Toddlers and tantrums go hand in hand. Chances are, your kid’s fit will strike at the most inconvenient time and in the most public spaces. It’s a toss-up over what’s worse—your child’s nonstop yelling, or the glares from random bystanders.
Blogger Anneliese Lawton, of the Facebook page Grown Up Glamour, recently spoke out on her approach to handling her toddler’s hysterics. After telling her 2-year-old son, no, he could not have a popsicle for breakfast, he let loose his inner rage. Lawton decided to share this experience parents know all too well with her friends on Facebook.
“My son wanted a popsicle for breakfast this morning. He's 2 years old. You can imagine the response I got from him when I said no.” she shares. “He dropped to the ground, red-faced. Hands in a fist, pounding the floor beneath him. Tears flowing—a sign his big emotions were overcoming his small frame.”
Sure, similar scenarios have played out for the mama, but like many parents, she has made a few exceptions to the rule.
“It's not the first time I've said no to popsicles... but there's been times I said yes. A hot summer day. A treat after a meal. Just because I wanted to do something fun for my sweet baby-boy,” she admits.
But this time, her toddler’s crying fit brought on an “epiphany” that helped her get a handle on the situation.
“How confusing must all this be for him? With no concept of time. No real understanding of meal structures... How confusing it must be when mommy says ‘yes’ on one day and ‘no’ on another. How frustrating it must be to not understand why,” she empathizes.
“Tantrums aren't a sign that a child is awful, difficult, a problem. It's none of those things,” Lawton says. “Tantrums are a sign a child doesn't understand.”
The mom says parents should take these moments with a grain of salt, and remember patience is key.
“Let's hold them and love them when those angry feelings bubble to the surface. Let's work on our patience while they lose theirs. Because when we think about it, our rules don't always make sense, especially to a growing mind. Let's help them learn,” the blogger urges her followers.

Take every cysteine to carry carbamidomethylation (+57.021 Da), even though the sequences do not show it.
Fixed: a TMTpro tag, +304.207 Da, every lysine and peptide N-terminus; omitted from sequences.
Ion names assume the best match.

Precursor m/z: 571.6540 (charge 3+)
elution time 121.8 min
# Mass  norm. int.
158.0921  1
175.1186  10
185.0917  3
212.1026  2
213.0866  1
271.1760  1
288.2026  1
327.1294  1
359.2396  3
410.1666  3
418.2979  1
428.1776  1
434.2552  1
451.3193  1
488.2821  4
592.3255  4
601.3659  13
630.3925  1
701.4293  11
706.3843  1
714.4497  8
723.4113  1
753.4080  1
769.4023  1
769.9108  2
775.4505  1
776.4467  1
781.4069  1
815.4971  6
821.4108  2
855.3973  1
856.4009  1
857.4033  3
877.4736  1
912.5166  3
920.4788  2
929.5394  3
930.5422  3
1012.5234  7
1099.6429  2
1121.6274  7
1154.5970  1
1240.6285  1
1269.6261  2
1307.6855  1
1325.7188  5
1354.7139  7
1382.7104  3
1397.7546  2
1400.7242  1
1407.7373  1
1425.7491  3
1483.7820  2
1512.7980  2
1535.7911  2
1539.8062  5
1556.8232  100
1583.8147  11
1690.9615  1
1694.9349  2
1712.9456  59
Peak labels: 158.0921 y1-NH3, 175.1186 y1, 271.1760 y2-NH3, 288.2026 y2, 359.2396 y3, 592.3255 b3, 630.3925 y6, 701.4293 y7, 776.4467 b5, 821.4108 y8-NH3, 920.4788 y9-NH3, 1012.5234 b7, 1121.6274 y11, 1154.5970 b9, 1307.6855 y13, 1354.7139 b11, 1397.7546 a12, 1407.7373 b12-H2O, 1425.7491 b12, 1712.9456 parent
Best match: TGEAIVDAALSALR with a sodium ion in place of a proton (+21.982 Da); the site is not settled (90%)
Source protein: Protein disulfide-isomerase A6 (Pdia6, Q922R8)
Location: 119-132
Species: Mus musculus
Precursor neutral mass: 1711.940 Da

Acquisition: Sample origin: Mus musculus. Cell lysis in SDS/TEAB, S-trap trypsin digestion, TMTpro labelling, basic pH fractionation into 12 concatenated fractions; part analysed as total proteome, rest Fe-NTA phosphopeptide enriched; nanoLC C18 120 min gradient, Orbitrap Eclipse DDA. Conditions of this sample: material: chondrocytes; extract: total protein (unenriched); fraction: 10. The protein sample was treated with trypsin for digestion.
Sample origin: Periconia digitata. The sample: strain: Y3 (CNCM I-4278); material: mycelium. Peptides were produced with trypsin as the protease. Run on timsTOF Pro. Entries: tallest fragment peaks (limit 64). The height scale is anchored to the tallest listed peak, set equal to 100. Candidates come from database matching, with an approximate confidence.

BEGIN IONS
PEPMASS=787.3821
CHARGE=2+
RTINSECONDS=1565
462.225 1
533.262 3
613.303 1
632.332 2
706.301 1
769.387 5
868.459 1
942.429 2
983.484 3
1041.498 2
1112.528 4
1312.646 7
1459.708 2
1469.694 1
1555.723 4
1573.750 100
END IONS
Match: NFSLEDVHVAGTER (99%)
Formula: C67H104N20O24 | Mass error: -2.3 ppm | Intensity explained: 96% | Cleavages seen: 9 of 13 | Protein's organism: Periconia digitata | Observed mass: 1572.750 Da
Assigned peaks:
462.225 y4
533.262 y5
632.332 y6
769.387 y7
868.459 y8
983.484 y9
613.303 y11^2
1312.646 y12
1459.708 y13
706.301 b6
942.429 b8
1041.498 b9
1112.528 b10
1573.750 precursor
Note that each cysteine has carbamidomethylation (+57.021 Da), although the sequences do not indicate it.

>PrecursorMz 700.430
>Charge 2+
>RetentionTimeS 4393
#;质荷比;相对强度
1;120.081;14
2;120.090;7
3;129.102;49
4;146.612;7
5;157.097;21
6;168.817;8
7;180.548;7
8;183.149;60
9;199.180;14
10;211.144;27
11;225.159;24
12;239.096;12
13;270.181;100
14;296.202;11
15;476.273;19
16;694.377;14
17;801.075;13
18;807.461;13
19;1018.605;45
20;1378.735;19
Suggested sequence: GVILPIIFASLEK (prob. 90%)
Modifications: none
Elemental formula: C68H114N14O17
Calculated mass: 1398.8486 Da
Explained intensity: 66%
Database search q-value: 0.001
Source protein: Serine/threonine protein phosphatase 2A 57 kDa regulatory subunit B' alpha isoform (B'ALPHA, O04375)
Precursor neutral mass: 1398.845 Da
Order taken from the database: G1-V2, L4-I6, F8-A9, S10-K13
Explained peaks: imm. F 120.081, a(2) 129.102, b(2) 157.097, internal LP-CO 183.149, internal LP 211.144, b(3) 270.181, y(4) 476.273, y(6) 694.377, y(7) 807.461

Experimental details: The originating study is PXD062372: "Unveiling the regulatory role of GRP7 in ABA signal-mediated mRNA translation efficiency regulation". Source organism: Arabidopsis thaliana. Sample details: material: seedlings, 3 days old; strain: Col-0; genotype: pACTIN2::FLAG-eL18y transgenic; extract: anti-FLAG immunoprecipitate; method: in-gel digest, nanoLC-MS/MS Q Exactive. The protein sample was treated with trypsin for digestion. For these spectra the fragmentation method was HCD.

Some have taken to the mom's post to praise her for helping them see the flip-side of their toddler’s tantrum.
One parent agrees, saying “such a great way to think about it! It’s easy to forget that they don’t understand our grown up reasons. They haven’t been around long enough and their little brains are taking so much in, they don’t have time for our grown up nonsense.”
“I love this. I think too often we don't allow children to just be human, and have human emotions—anger, frustration, anxiety, confusion. We just expect them to go along with what we want without any protests. That's incredibly hard,” says another.
“It's hard for them to express how they feel, so they throw a fit, stomp their feet, clutch their fists and sometimes scream and cry. We as the guardians and parents have to take their feelings into consideration,” a parent agrees.
Others, however, beg to differ with Lawton’s approach.
“I get the whole ‘they don't understand’ thing and to give them a little grace, but a tantrum is not okay. If you teach them at a young age that it's not okay, they will understand when they get into school that they can't just throw a fit and get away with it,” one note reads.
“It is hard, but there will be plenty of nos in life, and it's important for children to learn to accept ‘no’ as a valid answer,” a mom explains. “They need our help to accept it graciously, even though they may not like it. This prepares them for real life.”
“Then you explain it to them. If children get their way by screaming, then they learn that and will continue when [they are] older. They need to understand and respect their parents” says another.
No matter which side you are on, you can brace yourself for your little one’s next episode with these helpful tantrum tactics to keep in your back pocket.